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Secretary of State Mike Pompeo (L) and Defense Secretary Mark Esper. Photo: Nicholas Kamm/AFP via Getty Images

Secretary of Defense Mark Esper said Monday that "we will follow the laws of armed conflict" as they relate to the targeting of cultural sites, which is considered a war crime, CNN reports.

Why it matters: The remark appears to contradict President Trump's threat Sunday to target 52 Iranian sites — including ones "important" to Iranian culture — as a response to a potential retaliatory attack by Iran.

  • Appearing on the cable talk shows Sunday, Secretary of State Mike Pompeo offered a similarly vague response. Pompeo refused to directly disavow Trump's statement, but said that "we'll behave lawfully" and "inside the system."

But, but, but: Trump has continued to double down on the threat.

  • On Sunday, the president told reporters: "They’re allowed to kill our people. They’re allowed to torture and maim our people. They’re allowed to use roadside bombs and blow up our people. And we’re not allowed to touch their cultural site? It doesn’t work that way."

Go deeper: The Met calls Trump's threat to target Iranian cultural sites "abhorrent"

Go deeper

NRA files for bankruptcy, says it will reincorporate in Texas

Wayne LaPierre of the National Rifle Association (NRA) speaks during CPAC in 2016. Photo: Saul Loeb/AFP via Getty Images

The National Rifle Association said Friday it has filed for voluntary bankruptcy as part of a restructuring plan.

Driving the news: The gun rights group said it would reincorporate in Texas, calling New York, where it is currently registered, a "toxic political environment." Last year, New York Attorney General Letitia James filed a lawsuit to dissolve the NRA, alleging the group committed fraud by diverting roughly $64 million in charitable donations over three years to support reckless spending by its executives.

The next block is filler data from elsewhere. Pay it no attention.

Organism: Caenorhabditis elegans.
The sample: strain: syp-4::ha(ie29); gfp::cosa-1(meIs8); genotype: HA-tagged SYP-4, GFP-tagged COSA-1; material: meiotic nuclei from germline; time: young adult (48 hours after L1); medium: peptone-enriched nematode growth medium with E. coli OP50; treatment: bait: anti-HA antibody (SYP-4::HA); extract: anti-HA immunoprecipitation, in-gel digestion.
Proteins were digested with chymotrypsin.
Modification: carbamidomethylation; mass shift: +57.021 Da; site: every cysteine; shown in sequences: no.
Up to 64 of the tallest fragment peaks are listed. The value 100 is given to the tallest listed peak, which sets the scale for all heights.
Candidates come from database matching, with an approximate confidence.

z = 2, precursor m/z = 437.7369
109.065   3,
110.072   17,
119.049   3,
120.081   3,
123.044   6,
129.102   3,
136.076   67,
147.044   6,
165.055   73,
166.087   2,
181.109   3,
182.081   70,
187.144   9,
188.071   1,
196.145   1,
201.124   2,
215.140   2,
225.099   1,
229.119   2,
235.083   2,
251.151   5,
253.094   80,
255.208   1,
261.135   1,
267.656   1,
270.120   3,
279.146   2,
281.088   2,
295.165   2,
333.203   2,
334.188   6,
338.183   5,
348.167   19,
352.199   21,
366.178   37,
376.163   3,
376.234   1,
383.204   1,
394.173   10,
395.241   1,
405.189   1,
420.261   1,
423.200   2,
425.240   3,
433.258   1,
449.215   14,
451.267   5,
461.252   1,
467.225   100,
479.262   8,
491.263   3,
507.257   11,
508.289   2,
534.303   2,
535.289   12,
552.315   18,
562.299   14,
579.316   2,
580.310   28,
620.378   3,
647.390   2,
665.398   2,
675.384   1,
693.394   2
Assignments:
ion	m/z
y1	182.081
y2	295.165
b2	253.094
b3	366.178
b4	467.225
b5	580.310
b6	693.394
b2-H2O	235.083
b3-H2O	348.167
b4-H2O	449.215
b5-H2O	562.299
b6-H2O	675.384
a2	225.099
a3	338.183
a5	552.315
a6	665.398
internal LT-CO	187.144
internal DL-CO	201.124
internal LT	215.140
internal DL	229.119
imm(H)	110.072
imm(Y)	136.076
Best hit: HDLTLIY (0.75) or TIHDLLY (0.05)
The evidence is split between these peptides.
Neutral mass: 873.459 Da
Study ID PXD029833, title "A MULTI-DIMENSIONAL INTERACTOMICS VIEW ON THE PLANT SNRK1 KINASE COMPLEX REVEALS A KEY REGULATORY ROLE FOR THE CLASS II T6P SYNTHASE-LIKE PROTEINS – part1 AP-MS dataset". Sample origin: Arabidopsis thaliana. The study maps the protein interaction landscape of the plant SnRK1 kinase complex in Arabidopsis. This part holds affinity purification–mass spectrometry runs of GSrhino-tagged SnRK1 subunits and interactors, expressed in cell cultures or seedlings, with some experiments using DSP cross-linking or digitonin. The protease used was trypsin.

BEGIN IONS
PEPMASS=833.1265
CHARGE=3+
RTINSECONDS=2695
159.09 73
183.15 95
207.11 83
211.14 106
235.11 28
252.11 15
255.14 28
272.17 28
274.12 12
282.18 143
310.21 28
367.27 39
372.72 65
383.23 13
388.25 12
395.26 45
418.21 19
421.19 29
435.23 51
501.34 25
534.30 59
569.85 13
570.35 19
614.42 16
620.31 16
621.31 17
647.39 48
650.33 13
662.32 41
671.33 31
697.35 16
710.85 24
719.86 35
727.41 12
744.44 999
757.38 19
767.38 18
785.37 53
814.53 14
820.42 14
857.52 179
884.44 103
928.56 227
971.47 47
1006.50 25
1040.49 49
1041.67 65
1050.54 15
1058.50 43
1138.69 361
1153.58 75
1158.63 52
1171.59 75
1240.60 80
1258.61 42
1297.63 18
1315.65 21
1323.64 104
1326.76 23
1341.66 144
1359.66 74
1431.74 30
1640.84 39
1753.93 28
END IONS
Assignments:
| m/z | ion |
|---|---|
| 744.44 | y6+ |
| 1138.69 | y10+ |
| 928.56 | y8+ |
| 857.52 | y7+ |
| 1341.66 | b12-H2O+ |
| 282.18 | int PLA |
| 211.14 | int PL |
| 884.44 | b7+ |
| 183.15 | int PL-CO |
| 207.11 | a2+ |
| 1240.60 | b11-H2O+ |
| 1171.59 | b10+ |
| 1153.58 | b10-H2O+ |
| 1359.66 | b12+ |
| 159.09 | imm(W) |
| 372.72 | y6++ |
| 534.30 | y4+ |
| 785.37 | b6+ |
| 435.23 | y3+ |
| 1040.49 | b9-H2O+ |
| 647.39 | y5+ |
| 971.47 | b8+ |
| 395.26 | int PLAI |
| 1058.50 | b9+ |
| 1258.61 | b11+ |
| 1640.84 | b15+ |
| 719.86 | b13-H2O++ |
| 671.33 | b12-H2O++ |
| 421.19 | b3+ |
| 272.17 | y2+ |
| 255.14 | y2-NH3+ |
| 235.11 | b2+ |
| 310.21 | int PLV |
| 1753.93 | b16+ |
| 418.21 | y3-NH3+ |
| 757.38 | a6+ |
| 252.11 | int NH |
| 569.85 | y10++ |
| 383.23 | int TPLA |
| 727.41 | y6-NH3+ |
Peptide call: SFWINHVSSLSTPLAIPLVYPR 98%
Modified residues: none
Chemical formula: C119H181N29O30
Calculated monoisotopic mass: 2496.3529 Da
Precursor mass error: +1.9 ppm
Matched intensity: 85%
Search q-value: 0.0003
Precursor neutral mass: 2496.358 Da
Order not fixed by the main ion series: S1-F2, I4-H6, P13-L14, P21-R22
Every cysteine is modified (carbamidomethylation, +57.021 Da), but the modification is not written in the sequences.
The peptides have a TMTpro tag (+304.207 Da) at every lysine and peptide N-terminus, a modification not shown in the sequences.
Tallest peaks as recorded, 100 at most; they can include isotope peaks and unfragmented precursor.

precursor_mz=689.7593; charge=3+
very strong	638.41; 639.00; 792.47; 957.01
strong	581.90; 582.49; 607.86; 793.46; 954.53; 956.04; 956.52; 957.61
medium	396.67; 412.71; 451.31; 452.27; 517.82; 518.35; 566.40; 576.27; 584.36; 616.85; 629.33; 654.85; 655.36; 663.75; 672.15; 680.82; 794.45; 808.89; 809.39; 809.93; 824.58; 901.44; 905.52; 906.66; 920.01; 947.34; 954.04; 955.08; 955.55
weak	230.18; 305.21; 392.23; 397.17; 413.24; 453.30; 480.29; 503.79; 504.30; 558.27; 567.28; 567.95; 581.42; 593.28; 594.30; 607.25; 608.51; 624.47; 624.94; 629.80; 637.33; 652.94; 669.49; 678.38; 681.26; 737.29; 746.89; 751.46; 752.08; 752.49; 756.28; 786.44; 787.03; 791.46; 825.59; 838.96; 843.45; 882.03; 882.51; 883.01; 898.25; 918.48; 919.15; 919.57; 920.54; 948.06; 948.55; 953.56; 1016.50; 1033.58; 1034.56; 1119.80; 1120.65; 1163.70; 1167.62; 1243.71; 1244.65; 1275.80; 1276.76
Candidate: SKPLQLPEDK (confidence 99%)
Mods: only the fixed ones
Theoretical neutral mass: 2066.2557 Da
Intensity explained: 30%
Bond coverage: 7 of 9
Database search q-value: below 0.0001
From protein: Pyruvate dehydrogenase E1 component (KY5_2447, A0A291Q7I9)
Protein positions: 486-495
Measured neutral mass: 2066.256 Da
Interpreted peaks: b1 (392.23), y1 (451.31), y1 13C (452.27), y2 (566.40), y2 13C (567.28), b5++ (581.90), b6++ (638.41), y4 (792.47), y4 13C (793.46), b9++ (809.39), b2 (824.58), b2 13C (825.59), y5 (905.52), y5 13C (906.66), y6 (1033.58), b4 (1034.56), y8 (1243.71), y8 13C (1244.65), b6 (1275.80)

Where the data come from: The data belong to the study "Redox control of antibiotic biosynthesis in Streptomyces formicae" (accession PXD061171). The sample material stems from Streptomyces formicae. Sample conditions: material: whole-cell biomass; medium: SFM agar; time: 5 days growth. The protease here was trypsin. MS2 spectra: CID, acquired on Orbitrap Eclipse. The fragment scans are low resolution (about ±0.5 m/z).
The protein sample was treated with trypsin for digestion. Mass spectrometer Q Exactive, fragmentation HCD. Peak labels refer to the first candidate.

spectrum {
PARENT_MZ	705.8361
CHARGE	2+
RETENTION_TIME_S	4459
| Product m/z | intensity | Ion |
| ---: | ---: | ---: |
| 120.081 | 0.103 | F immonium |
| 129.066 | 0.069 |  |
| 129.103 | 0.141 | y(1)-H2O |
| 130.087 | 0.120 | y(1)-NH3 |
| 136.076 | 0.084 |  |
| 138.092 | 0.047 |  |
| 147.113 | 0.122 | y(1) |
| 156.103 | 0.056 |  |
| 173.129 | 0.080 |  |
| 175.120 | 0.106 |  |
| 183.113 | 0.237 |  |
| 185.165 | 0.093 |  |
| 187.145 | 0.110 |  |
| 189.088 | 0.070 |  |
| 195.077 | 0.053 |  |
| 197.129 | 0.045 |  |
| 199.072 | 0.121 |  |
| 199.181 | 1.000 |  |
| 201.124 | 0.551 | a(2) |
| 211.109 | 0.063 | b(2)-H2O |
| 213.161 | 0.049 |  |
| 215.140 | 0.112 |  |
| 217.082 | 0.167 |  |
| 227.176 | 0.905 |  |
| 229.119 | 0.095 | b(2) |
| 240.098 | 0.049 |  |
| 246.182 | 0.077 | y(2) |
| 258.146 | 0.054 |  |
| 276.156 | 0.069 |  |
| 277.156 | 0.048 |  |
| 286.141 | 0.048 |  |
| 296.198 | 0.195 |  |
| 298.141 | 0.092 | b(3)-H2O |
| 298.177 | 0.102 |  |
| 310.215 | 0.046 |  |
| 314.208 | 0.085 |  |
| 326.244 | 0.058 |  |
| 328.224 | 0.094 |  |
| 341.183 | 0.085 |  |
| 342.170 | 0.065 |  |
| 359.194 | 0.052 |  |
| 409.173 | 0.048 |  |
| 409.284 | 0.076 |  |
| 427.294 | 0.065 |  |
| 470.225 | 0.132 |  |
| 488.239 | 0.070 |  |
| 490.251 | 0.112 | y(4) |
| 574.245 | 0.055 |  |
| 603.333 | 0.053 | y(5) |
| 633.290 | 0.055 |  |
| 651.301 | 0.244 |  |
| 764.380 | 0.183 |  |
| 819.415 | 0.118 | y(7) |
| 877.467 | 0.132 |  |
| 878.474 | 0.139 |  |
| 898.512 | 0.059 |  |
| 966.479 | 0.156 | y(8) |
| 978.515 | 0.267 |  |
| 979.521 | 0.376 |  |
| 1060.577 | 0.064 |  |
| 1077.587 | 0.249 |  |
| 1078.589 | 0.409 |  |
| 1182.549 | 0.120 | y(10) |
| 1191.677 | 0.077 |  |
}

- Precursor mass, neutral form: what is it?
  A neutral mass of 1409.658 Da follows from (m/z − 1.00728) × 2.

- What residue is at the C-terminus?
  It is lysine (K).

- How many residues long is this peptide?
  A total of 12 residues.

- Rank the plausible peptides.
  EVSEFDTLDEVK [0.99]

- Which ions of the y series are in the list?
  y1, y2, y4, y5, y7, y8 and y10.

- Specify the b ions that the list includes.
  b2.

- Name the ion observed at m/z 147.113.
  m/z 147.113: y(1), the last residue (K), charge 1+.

46 mins ago - Politics & Policy

Biden: "We will manage the hell out of" vaccine distribution

Joe Biden. Photo: Chip Somodevilla / Getty Images

President-elect Joe Biden promised to invoke the Defense Production Act to increase vaccine manufacturing, as he outlined a five-point plan to administer 100 million COVID-19 vaccinations in the first months of his presidency.

Why it matters: With the Center for Disease Control and Prevention warning of a more contagious variant of the coronavirus, Biden is trying to establish how he’ll approach the pandemic differently than President Trump.

A new Washington

Photo: Stefani Reynolds/Getty Image

D.C. Mayor Muriel Bowser said Friday that the city should expect a "new normal" for security — even after President-elect Biden's inauguration.

The state of play: Inaugurations are usually a point of celebration in D.C., but over 20,000 troops are now patrolling Washington streets in an unprecedented preparation for Biden's swearing-in on Jan. 20.